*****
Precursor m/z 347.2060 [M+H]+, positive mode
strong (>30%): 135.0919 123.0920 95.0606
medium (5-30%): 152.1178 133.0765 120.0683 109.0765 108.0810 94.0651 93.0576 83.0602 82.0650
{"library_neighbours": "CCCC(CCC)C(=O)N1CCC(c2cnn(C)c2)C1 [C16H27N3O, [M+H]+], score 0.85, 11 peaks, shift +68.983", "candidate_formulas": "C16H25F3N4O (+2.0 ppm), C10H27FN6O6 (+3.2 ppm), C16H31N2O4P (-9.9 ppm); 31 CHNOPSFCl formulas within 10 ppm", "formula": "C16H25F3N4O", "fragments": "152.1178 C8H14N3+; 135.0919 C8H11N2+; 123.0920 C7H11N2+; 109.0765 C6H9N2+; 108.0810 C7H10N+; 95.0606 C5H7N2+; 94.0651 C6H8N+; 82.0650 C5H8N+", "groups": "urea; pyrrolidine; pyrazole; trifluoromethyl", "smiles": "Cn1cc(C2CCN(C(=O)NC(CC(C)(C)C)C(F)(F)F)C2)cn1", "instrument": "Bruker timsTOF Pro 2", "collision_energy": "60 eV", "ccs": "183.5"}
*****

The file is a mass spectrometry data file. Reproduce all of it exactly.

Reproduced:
Precursor m/z 347.2060 [M+H]+, positive mode
strong (>30%): 135.0919 123.0920 95.0606
medium (5-30%): 152.1178 133.0765 120.0683 109.0765 108.0810 94.0651 93.0576 83.0602 82.0650
{"library_neighbours": "CCCC(CCC)C(=O)N1CCC(c2cnn(C)c2)C1 [C16H27N3O, [M+H]+], score 0.85, 11 peaks, shift +68.983", "candidate_formulas": "C16H25F3N4O (+2.0 ppm), C10H27FN6O6 (+3.2 ppm), C16H31N2O4P (-9.9 ppm); 31 CHNOPSFCl formulas within 10 ppm", "formula": "C16H25F3N4O", "fragments": "152.1178 C8H14N3+; 135.0919 C8H11N2+; 123.0920 C7H11N2+; 109.0765 C6H9N2+; 108.0810 C7H10N+; 95.0606 C5H7N2+; 94.0651 C6H8N+; 82.0650 C5H8N+", "groups": "urea; pyrrolidine; pyrazole; trifluoromethyl", "smiles": "Cn1cc(C2CCN(C(=O)NC(CC(C)(C)C)C(F)(F)F)C2)cn1", "instrument": "Bruker timsTOF Pro 2", "collision_energy": "60 eV", "ccs": "183.5"}